I find it strange for a doctor, and a former employee, not to be curious about casualties. He’s applying ointment to my stump with gentle hands. I wonder how many people his hands have helped. I also wonder if they were as gentle on those in shackles.

“Do you know where they’ll put all the displaced prisoners?” I ask.

“Oh, I’m sure they’ll be taken care of.”

“Some of them mentioned farms,” I say, carefully. “Did you ever work on a farm?”

His hands pause. “Farms are just a crude nickname for satellite jails.”

“Why do we need satellite jails if we’ve got regular jail?”

“Some people steal food because they need to eat. That’s a crime. Other people murder people. That’s a much bigger crime. Both sets of criminals must be taken from the streets to preserve order. But is it fair to lock up petty thieves alongside murderers?”

“Okay. But I heard some of the farms were full of, like, innocent people. People who were just sleeping on the street. Even kids.”

“Sleeping on the streets is a crime. And it would be cruel to throw kids into the same places as murderers, right? Think of the satellites as different flavors of prison.”

They all sound pretty shit-flavored to me.

He ducks his head and focuses on wrapping my stump. I sense our talk is over, yet I still have questions: who decided being homeless was criminal? And if it’s so dangerous, why is the law selectively enforced? Most importantly, how do prisoners end up with war-like wounds when the war ended years ago?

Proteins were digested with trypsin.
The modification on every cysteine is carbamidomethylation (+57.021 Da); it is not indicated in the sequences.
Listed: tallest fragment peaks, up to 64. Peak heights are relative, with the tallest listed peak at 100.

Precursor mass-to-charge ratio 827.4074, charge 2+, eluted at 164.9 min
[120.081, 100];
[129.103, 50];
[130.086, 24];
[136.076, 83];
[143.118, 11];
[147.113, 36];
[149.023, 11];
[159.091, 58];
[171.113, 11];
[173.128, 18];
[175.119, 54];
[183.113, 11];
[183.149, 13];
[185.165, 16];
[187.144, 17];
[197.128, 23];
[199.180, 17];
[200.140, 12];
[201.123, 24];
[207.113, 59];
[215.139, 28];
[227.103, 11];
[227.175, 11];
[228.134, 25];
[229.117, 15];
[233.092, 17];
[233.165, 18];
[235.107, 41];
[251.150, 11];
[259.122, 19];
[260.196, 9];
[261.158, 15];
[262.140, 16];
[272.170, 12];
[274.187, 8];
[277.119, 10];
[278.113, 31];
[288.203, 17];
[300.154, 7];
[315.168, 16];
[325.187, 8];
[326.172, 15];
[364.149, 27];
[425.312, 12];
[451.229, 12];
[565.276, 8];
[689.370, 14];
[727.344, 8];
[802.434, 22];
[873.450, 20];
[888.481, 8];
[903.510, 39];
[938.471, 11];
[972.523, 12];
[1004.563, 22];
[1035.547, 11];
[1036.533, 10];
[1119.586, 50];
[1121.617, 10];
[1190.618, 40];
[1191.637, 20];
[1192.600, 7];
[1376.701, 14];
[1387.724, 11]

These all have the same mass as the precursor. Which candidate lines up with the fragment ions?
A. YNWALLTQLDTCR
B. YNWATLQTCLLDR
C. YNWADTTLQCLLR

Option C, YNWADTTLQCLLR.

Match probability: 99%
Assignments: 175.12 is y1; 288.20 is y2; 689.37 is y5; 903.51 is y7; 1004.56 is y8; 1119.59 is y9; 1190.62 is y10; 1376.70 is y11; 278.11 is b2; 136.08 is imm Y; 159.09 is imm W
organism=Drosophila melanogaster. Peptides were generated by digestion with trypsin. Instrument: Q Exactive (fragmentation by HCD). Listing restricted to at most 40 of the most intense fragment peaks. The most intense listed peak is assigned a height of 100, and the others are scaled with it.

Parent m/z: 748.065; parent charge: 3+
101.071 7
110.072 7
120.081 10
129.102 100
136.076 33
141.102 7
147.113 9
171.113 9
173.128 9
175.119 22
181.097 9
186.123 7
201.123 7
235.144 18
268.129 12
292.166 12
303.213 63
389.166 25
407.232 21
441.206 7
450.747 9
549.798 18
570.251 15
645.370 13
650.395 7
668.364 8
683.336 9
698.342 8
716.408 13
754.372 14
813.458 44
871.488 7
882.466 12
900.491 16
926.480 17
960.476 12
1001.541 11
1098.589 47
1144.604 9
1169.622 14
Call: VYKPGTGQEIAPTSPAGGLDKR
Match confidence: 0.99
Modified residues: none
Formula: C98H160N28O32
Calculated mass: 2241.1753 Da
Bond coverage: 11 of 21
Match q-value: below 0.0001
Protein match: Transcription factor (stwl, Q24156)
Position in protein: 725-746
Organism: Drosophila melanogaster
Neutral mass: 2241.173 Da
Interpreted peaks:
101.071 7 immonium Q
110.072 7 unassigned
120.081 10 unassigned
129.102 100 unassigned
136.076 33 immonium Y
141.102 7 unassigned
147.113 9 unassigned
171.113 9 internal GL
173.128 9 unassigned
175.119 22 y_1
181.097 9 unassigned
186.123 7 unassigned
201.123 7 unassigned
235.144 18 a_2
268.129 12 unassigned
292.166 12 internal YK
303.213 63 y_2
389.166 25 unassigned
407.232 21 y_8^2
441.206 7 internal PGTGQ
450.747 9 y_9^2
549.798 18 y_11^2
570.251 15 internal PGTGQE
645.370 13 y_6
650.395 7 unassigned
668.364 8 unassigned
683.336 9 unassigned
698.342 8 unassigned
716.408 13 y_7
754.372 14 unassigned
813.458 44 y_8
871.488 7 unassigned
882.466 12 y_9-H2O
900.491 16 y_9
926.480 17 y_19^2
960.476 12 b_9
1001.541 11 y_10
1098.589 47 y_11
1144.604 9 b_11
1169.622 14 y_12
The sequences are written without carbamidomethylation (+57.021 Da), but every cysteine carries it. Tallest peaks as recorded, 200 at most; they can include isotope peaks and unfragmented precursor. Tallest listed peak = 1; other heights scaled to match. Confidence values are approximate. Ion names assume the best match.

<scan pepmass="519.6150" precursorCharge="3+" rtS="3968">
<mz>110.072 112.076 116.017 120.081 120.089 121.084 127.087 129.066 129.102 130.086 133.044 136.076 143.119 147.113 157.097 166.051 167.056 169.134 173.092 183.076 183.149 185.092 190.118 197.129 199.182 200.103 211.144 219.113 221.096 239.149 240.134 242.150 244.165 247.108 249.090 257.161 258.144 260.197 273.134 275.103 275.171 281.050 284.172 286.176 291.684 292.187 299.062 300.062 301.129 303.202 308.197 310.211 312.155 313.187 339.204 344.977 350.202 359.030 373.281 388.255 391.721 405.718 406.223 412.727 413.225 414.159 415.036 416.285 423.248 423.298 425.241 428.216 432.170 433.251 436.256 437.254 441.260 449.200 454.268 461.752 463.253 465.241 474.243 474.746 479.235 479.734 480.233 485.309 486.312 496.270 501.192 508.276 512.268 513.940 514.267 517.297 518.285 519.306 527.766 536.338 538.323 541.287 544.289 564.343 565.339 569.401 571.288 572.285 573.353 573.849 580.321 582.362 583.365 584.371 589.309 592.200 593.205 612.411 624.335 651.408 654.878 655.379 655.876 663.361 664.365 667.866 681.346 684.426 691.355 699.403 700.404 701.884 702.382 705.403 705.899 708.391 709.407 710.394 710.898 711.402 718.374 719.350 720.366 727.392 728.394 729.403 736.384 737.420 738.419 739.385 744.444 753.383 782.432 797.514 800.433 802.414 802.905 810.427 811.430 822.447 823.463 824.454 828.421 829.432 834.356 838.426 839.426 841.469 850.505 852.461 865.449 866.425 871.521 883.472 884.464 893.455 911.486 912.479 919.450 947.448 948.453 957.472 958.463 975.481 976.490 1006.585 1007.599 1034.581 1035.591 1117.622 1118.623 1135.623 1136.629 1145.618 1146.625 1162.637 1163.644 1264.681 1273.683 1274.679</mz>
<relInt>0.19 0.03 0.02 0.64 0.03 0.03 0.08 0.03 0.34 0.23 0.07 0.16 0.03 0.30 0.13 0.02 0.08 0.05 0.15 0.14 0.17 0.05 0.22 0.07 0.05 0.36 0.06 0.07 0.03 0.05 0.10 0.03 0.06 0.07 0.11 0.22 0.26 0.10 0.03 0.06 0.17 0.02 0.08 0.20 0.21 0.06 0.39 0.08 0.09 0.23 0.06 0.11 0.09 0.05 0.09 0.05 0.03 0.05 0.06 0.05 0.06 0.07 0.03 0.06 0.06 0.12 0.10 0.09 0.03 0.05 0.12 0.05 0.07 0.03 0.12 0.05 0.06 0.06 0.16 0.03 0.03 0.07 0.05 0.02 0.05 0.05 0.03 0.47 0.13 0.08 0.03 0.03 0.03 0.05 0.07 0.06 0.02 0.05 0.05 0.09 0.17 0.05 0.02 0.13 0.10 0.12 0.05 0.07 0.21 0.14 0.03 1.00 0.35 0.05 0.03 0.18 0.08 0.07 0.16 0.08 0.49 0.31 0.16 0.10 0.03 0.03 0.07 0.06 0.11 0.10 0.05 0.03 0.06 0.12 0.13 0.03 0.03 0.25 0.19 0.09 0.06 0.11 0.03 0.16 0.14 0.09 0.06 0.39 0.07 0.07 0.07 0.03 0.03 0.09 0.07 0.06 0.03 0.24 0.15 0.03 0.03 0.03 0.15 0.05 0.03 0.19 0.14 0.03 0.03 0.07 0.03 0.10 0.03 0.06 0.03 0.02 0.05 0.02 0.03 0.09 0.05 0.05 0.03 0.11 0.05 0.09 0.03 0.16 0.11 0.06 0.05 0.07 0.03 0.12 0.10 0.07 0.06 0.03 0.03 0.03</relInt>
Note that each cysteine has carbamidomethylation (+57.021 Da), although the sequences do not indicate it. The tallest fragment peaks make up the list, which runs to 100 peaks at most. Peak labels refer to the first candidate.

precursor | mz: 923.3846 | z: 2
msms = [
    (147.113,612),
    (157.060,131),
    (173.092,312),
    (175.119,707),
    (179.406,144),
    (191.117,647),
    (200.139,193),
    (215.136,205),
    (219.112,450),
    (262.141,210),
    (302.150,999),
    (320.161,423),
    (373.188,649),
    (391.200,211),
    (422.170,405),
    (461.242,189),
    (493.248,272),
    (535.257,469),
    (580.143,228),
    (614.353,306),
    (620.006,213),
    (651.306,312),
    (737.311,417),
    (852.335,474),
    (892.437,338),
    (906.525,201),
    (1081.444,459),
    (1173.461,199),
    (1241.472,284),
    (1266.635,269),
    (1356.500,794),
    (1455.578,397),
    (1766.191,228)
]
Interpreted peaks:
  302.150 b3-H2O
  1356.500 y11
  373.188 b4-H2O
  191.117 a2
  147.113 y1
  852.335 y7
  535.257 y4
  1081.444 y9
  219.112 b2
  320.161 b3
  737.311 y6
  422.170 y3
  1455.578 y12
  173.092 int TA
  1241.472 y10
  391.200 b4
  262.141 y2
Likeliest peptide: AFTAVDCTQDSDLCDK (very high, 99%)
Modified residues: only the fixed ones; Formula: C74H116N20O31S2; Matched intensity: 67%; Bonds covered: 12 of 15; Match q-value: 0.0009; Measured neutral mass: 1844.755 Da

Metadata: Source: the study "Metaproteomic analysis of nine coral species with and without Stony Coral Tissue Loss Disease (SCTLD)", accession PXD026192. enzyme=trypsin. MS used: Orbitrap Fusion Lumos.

“All wrapped up,” he says. “I want to see you back here in a few days. Then we’ll fit you back in your leg.”


I’m grateful for his help – I am. I also suspect that he thinks I’m naive. Worse, I’m beginning to suspect he’s right.

Jan. 12

Dear Peasant,

I figured it out: braille. That’s why the Peacekeepers haven’t been able to tell how gutter-tricks communicate. They all read braille. It’s not truly braille – they just scribble dots to represent letters and words they all understand, and write their messages on trash or graffiti on buildings. I bet they also tag trains, which is how they communicate between cities. No one notices because we’re not trained to look. I feel smarter than Nancy Drew solving the secret of the old clock in a hidden staircase on Crocodile Island.

I figured it out in prison. I spent six days there before I had to stab a woman to save Zelda’s life. But it was nothing compared to what Zelda suffered. They put her in an isolation cell – a dark hole in the ground. She was left alone for almost a week. I looked up isolation cells in our Tactics 101 textbook. Being isolated for that long is a form of torture.

I keep remembering the guard’s face when he sent her there. He was smug about it. He tortured her for essentially nothing – for “talking back,” and he knew she wasn’t a prisoner. She was somebody. A cadet. A future Peacekeeper. He could’ve ruined her life. He’s probably ruined many other people’s lives, just because he could. Because they were nobodies.

That could’ve been me. I could’ve been sent to prison after my leg was blown off, instead of a military hospital. I could’ve ended up in the hole. Unlike Zelda, I kind of deserved it.

One of the last times I saw you, you told me what to do should I ever get arrested in Reno. I hope you never have to follow your own advice.